Last month Ed brought you the initial news of what looked like just another case of government abuse and low level corruption when details came to light about a ranch owned by California Governor Jerry Brown. It seems that the Governor decided to have his oil and gas regulatory agency use their considerably expensive ground and satellite resources to do a survey of his property and find out if there was any good oil there to drill for. For his part, the Governor acted as if it were no big deal and claimed that the agency did things like that for people all the time. (An odd claim, since he was apparently the only private citizen in the history of the department to ever receive such personalized services.) Shortly after that a whistleblower complaint was raised, claiming that the person who brought the special services to light was facing retaliation.
I wondered at that time if the dominoes were beginning to fall on something that might eventually bring Jerry Brown down, and another card was played in that game this week. The head of the oil and gas regulatory agency which did the survey has resigned. (CBS local news)
California’s top oil regulator announced his resignation on Monday after 17 months as head of the embattled agency, including a criticized episode in which he directed state workers to investigate the oil and gas potential of Gov. Jerry Brown’s family ranch.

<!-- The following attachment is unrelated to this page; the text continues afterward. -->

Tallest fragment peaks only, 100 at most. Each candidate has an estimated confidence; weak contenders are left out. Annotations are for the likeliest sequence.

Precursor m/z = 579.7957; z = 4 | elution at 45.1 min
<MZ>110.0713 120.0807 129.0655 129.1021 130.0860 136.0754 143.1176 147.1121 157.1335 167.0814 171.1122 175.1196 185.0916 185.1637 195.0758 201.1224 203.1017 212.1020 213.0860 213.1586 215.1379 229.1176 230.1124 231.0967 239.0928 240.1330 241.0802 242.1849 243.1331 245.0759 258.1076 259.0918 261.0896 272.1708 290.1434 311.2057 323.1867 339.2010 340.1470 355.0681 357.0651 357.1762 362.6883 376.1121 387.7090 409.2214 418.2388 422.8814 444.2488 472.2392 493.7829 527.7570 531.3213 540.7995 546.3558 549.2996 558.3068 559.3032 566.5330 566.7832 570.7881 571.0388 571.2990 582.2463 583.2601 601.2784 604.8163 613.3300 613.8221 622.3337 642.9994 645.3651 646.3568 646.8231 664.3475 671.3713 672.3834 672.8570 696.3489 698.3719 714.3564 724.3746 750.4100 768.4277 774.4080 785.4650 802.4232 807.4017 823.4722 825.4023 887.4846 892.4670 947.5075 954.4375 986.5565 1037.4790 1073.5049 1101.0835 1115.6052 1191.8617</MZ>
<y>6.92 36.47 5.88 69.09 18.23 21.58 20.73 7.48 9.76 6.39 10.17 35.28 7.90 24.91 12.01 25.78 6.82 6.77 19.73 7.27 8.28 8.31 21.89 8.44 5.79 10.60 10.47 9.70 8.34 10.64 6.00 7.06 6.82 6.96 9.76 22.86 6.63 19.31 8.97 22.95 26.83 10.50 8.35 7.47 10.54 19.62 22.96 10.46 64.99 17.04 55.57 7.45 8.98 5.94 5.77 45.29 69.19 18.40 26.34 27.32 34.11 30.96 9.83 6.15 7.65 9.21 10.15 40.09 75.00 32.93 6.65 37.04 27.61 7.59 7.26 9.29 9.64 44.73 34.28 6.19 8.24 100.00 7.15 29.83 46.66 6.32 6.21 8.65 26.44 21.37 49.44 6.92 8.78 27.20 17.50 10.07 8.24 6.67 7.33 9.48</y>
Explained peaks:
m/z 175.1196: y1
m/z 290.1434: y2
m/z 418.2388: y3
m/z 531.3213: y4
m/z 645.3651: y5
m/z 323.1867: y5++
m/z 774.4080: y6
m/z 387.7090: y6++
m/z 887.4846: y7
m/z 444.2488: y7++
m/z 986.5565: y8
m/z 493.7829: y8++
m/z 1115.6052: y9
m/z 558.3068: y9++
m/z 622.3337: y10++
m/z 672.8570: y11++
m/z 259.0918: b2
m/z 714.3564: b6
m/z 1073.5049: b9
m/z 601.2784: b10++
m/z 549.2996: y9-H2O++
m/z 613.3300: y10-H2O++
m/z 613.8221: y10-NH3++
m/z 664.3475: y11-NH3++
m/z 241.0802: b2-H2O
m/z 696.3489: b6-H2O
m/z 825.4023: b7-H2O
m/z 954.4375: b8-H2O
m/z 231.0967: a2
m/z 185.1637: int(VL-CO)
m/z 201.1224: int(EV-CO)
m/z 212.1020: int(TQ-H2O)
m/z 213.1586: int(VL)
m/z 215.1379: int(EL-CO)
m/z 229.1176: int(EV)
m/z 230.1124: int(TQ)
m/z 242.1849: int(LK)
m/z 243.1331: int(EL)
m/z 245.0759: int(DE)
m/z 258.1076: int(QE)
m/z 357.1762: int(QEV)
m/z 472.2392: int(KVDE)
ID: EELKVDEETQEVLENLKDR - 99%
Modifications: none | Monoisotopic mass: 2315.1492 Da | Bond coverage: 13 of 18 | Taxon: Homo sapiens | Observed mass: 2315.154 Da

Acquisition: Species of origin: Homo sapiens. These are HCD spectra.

Steve Bohlen, the state’s oil and gas chief, is quitting to return to the Lawrence Livermore National Laboratory research center, according to a statement from Brown’s office.
The statement did not give a reason for Bohlen’s resignation, but it said Bohlen had been on loan from his work at the research center. Officials of his Division of Oil, Gas and Geothermal Resources did not immediately return The Associated Press’s calls seeking comment.
This is something of a twist on the old, “leaving to spend more time with his family” story which frequently crops up in such cases. Rather than retiring, he’s simply going back to Lawrence Livermore labs from whence he had been “on loan” to the state. But that’s one heck of a loan, isn’t it? He wasn’t just consulting on some specific bits of technology… he was the director of the agency. And the loan had been going on for a year and a half with no end date in sight before this little detail caught the attention of the media. It seems unlikely that Bohlen would just suddenly pack up his things and hit the road unless he smelled major trouble coming.
The amount of taxpayer money spent on conducting the survey and preparing the extensive report which was delivered to Brown is really a pittance out of a massive budget the size of California’s. But as with nearly everything in politics, it’s not the crime that gets you… it’s the cover-up. Brown has now also attracted additional scrutiny from watchdog groups because if he’s willing to tread across the lines of propriety in using government agencies for his personal benefit in one case, there’s no telling how much more of this might have been going on over his long and storied career. There just may be some additional whistleblower candidates lurking out there, perhaps having since retired from public service or moved on to the private sector, who have stories to tell. Also, a careful examination of the fine line items in the state’s budget under Brown’s tenure could turn up some fascinating details as well.
It would take a lot to bring down Jerry Brown once and for all. The guy is something of a legend in California Democrat politics and was, at one time, talked about as a candidate for national office. But it’s always the little things that seem to catch these guys in the end. One oil survey on a fine spring day could eventually prove to be his undoing.